Lady Bird Johnson Wildflower Center - The University of Texas at Austin information

 Native Plant Database

Oxalis drummondii


Drummond's wood-sorrel, Large-leaf wood-sorrel


Oxalidaceae (Wood-Sorrel Family)



Oxalis drummondii (Drummond's wood-sorrel)
Marcus, Joseph A.
This plants leaves grow from the base of the plant, with 3 leaflets about 1 inch long, notched slightly at the center of the outer edge. The leaves are cloverlike, about 2 inches across, green above and below. They fold downward, umbrella-like, at dusk or in cloudy weather. Flowers grow in clusters on leafless stems that grow from the base of the plant. Only 1 or 2 bloom at a time. They have a shallow funnel shape, ending in 5 lavender-pink to purple petals.

The species name of this plant is named for Thomas Drummond, (ca. 1790-1835), naturalist, born in Scotland, around 1790. In 1830 he made a trip to America to collect specimens from the western and southern United States. In March, 1833, he arrived at Velasco, Texas to begin his collecting work in that area. He spent twenty-one months working the area between Galveston Island and the Edwards Plateau, especially along the Brazos, Colorado, and Guadalupe rivers. His collections were the first made in Texas that were extensively distributed among the museums and scientific institutions of the world. He collected 750 species of plants and 150 specimens of birds. Drummond had hoped to make a complete botanical survey of Texas, but he died in Havana, Cuba, in 1835, while making a collecting tour of that island.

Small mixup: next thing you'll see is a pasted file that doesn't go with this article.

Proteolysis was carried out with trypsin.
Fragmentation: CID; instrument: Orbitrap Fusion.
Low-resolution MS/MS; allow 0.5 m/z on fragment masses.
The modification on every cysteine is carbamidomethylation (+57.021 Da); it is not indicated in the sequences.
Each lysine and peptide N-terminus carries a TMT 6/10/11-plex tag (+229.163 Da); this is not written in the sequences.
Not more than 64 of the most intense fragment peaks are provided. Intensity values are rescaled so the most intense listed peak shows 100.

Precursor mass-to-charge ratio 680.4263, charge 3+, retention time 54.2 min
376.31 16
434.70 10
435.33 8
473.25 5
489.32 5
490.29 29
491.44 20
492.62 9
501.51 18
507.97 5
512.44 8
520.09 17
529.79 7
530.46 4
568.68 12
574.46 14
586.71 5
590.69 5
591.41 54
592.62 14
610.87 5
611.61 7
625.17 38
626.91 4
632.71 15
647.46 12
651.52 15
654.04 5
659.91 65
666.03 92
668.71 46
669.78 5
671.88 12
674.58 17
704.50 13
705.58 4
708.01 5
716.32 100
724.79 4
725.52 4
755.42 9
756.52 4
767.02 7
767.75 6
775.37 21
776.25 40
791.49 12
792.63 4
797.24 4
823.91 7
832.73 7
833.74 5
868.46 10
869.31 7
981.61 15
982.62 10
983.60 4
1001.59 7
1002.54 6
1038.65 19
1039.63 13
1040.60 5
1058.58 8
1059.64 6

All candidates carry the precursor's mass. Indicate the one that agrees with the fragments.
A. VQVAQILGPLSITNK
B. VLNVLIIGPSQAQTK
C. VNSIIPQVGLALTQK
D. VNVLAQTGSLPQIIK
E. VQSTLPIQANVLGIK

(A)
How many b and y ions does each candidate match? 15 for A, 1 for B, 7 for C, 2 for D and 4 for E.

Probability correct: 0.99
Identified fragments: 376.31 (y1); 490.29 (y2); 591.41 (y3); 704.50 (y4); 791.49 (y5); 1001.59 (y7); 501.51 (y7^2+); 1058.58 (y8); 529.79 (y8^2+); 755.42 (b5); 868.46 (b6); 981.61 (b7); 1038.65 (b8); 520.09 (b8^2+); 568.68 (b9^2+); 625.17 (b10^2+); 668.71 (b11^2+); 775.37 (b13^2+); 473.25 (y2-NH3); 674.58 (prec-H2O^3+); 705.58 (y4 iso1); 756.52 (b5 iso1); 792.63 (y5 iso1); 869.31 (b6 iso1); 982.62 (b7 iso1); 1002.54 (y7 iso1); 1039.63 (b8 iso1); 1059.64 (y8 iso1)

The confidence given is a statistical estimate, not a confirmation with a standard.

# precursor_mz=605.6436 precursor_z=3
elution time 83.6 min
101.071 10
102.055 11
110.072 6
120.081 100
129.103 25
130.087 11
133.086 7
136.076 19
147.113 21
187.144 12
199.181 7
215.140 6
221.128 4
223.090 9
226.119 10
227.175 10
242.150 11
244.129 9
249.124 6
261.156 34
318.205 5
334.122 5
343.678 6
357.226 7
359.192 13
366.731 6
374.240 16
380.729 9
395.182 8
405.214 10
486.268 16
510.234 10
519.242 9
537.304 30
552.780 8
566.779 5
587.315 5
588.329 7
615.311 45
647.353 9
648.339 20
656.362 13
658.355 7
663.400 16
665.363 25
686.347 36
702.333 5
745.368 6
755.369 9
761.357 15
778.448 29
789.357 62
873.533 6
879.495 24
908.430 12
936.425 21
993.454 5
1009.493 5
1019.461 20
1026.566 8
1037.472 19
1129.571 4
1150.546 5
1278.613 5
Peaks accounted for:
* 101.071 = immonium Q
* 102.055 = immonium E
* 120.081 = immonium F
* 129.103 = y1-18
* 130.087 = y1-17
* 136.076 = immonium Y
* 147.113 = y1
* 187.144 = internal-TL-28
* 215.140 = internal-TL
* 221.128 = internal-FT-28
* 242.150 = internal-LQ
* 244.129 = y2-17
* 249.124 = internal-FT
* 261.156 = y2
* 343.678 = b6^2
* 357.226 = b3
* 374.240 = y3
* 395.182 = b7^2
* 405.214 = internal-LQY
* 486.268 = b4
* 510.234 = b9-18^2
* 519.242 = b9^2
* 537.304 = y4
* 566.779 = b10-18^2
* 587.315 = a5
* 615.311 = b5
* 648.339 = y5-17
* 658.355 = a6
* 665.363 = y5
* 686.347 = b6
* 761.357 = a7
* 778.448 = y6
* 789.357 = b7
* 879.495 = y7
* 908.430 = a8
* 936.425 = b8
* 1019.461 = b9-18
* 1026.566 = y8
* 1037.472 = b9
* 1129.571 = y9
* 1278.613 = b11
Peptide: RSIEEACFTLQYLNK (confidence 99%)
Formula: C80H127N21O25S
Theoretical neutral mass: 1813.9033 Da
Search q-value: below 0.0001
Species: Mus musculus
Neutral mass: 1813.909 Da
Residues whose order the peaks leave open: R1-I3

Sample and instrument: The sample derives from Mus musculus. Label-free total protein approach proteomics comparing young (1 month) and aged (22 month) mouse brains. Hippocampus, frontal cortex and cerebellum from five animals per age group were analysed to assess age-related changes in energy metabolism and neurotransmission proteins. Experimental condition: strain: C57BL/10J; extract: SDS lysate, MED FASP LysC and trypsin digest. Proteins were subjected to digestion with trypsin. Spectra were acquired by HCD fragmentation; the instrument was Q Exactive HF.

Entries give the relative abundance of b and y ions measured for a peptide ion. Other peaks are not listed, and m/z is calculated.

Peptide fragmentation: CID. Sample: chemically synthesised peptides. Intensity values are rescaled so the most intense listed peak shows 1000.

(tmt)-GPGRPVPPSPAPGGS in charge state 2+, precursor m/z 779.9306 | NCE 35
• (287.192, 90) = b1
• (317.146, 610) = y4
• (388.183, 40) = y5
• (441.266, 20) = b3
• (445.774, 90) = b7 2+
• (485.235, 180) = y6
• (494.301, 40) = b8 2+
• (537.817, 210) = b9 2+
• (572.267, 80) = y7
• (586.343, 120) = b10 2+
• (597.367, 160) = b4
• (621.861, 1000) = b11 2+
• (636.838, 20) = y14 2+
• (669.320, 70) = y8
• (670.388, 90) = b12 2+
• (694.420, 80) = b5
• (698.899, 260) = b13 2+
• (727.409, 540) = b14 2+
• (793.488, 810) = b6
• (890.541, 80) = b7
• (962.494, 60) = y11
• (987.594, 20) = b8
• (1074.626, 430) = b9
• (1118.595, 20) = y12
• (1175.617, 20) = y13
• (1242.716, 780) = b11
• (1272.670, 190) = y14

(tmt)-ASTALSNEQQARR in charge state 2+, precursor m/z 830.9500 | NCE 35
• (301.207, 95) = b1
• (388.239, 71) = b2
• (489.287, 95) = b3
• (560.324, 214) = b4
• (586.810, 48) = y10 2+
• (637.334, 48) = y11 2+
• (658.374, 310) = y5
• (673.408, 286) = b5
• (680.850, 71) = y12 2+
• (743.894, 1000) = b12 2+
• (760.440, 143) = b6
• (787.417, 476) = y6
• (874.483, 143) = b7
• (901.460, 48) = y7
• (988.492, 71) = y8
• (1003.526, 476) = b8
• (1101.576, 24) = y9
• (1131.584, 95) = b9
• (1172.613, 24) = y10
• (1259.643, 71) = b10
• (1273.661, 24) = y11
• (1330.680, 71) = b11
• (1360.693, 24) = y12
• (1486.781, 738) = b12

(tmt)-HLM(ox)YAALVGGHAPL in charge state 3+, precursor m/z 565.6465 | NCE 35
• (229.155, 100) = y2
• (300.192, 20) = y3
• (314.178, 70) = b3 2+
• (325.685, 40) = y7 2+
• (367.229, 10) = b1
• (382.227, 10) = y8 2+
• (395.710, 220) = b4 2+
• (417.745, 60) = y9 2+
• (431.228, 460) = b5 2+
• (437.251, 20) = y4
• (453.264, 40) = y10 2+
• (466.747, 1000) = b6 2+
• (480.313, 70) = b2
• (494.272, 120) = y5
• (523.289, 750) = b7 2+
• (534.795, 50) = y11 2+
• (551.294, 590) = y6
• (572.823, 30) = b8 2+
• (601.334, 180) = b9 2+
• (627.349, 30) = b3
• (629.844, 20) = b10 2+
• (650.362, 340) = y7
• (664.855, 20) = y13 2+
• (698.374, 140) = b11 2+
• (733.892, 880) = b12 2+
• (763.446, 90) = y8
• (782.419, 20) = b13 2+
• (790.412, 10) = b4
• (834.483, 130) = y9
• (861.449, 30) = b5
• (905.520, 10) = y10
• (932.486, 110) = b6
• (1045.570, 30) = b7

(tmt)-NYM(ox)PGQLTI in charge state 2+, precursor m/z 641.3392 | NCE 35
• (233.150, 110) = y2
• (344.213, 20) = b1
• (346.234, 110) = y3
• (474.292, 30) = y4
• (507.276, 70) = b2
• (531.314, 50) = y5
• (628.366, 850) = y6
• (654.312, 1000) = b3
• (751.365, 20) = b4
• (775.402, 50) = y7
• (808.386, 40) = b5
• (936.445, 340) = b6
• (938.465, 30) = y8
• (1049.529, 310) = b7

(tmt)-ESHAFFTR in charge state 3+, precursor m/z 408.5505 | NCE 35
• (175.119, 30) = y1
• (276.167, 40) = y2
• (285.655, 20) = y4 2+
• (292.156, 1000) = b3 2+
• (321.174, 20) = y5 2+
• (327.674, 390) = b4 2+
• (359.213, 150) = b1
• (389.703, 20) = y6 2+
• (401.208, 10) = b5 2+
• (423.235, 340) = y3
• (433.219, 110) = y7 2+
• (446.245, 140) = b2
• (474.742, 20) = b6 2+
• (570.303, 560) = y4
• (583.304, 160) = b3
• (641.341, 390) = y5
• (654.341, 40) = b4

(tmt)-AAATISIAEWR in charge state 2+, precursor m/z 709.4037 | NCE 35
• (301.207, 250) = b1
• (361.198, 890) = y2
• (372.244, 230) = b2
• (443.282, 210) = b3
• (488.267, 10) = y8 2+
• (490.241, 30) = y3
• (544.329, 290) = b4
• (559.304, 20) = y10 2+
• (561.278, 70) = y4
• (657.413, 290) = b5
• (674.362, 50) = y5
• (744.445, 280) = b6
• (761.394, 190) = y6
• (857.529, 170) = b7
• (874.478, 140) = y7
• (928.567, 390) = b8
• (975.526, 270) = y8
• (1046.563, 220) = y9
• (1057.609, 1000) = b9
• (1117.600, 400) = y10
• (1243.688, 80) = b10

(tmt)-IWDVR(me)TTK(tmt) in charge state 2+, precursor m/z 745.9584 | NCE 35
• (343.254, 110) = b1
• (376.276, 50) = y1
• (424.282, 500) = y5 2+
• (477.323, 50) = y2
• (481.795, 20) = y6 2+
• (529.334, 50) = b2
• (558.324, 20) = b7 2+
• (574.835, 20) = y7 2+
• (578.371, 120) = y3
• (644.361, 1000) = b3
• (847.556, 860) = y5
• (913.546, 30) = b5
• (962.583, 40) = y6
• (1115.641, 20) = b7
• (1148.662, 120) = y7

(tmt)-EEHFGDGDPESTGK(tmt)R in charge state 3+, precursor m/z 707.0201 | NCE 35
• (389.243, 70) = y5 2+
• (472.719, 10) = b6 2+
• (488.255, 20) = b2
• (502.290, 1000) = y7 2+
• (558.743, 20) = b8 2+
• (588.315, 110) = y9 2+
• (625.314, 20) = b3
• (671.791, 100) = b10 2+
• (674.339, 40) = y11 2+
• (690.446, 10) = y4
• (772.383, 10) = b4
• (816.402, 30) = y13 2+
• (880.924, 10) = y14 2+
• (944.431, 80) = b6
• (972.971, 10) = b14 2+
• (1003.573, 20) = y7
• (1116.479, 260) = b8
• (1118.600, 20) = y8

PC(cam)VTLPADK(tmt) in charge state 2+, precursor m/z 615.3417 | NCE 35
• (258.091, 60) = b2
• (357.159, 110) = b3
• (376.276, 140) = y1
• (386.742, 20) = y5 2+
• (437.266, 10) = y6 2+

Image Gallery:

23 photo(s) available

Plant Characteristics

Duration: Perennial
Habit: Herb
Leaf Arrangement: Alternate
Size Notes: 2-5
Fruit:
Size Class: 0-1 ft.

Bloom Information

Bloom Color: Pink
Bloom Time: Sep , Oct , Nov

Distribution

USA: AZ , NM , TX
Native Habitat: Found in open grassy areas, open woodlands, and brush-lands of either calcareous or sandy soils.

Growing Conditions

Light Requirement: Sun , Part Shade
Soil Moisture: Moist , Dry
Conditions Comments: Forms small colonies and does not seem invasive like its yellow-flowered cousin Oxalis dillenii. Makes a fine addition to a short grass wildflower mix or edge of woods.

Benefit

Use Food: Add a few leaves, flowers, or green seedpods to a salad or soup as you would French Sorrel. The flavor is strong and sour, so add sparingly. Rich in vitamin C, it also contains high amounts of oxalic acid, similar to spinach, which when eaten in large amounts, may tie up calcium.
Conspicuous Flowers: yes
Interesting Foliage: yes
Nectar Source: yes
Deer Resistant: High

Last Update: 2014-10-14